An Assessment Tool to Evaluate Student Learning of Engineering (Fundamental)While STEM subjects have traditionally been taught separately in K-12 schools the newinitiatives share a focus on integrated approaches to teaching STEM. For example, the recentlyreleased Next Generation Science Standards (NGSS) addressed the need for explicit integrationof science with engineering. Science teachers are expected to teach intersecting concepts andcore disciplinary science using scientific and engineering practices. One challenge that manyscience teachers face is the lack of measurement instruments for student learning required in theNGSS. Measuring the student understanding of engineering, connections between science andengineering, and engineering practices requires the development of new assessments. Thepurpose of this study was to develop, scale, and validate an assessment in engineering. The useof item response theory to assess item functioning was a focus of the study. The work is part ofa larger project focused on increasing student learning in STEM-related areas in Grades 4 – 8through an engineering design-based, integrated approach to STEM instruction and assessment.The test construction process began with an assessment development team of academicresearchers with collective expertise in engineering, science, and mathematics. Researcherswrote 21 multiple-choice items and content and face validity of the items were established byexpert review. Next the assessment was piloted in two waves with the goal of identifying finalversions of each assessment via item analyses and scaling students’ responses to produce anestimate of their proficiency. In the first wave the assessment was administered to a small groupof about 10-20 middle school students. The purpose was to obtain and analyze preliminary itemresponse data as well as obtain feedback on characteristics of the assessments and the testingenvironment that affected performance (e.g., readability, clarity of items). Based on informationprovided by wave 1 piloting the assessments were modified by the assessment developmentteam. In the second wave of piloting the revised assessments were administered toapproximately 150 students. Data from wave two were used to conduct extensive item analysesof the assessments. We initially performed a factor analysis of the data for each assessment formiddle school students. The goal of these analyses was to assess the likelihood that itemsrepresented a single underlying construct. The results suggested that a single (major) factorunderlies the assessment, a finding that was robust to different methods of factoring (principalaxis, maximum likelihood) and factor rotation (varimax, oblique). These results suggests that thegoal of constructing items for the assessment that reflected a single factor was generally met, andalso helped to justify the use of item response theory (IRT) to generate proficiency scores forstudents. Next the Rasch IRT model was fitted to the data for each item on each assessment toestimate that item’s ability to contribute to estimates of student proficiency. The Rasch modeladequately fits the data of all 21 items. In this presentation, we will present the development and reliability of the engineeringassessment and share the assessment tool with the participants.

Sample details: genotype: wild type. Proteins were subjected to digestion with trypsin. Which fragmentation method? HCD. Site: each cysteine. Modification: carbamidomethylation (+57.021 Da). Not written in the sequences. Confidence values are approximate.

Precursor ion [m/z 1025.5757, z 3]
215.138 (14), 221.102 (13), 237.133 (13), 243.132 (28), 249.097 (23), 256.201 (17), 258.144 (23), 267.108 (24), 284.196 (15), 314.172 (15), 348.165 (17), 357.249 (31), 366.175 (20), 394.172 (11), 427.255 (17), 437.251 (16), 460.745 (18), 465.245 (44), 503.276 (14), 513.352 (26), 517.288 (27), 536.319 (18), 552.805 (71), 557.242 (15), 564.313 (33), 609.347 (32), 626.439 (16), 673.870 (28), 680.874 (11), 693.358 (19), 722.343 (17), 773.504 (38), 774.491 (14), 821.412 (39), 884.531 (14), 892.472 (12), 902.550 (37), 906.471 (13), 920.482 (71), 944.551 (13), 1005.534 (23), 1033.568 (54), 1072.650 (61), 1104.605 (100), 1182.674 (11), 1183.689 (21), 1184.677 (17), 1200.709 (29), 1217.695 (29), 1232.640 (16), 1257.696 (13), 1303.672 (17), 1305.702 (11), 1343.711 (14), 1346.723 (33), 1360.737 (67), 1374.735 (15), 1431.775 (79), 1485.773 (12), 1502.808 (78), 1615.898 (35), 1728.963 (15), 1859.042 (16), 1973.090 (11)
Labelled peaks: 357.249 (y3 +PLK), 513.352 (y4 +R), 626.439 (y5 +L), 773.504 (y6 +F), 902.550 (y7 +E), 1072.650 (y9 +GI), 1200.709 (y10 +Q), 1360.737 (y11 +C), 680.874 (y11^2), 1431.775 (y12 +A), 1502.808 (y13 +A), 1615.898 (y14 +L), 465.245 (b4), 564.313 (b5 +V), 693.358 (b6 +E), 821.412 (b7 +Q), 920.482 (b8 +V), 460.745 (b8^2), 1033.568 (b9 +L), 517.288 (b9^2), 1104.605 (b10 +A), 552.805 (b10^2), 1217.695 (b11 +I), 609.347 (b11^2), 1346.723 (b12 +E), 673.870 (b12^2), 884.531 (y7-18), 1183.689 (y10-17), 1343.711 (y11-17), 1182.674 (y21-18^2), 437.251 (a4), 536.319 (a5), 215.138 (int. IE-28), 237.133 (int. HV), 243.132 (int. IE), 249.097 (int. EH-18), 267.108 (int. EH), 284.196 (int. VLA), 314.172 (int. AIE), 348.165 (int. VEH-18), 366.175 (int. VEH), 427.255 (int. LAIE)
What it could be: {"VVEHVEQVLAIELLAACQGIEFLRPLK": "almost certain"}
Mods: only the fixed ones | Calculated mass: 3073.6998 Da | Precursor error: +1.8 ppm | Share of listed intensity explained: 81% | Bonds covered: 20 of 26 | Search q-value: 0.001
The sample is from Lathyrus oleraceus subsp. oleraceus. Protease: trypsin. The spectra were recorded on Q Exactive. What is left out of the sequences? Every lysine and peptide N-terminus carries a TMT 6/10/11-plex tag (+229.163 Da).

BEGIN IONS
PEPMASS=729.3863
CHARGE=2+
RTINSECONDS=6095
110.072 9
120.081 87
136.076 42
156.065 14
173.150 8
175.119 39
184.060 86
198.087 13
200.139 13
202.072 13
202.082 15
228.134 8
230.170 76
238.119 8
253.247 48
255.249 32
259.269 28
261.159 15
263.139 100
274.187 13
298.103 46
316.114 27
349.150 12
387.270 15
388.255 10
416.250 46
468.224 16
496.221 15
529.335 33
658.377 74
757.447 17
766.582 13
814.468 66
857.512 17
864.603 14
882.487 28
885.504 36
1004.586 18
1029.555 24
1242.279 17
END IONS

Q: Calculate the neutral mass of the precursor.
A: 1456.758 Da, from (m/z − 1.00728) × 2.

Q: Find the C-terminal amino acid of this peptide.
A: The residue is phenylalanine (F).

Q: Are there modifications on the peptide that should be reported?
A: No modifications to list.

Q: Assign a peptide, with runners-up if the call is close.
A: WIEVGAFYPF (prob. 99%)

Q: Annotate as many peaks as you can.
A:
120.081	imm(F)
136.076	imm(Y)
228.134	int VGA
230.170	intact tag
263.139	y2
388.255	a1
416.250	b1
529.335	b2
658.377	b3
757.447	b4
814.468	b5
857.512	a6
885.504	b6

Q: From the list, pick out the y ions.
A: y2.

Moore, T. J., & Guzey, S. S., & Holly , J. (2015, June), An Assessment Tool to Evaluate Student Learning of Engineering (Fundamental) Paper presented at 2015 ASEE Annual Conference & Exposition, Seattle, Washington. 10.18260/p.23516

ASEE holds the copyright on this document. It may be read by the public free of charge. Authors may archive their work on personal websites or in institutional repositories with the following citation: © 2015 American Society for Engineering Education. Other scholars may excerpt or quote from these materials with the same citation. When excerpting or quoting from Conference Proceedings, authors should, in addition to noting the ASEE copyright, list all the original authors and their institutions and name the host city of the conference. - Last updated April 1, 2015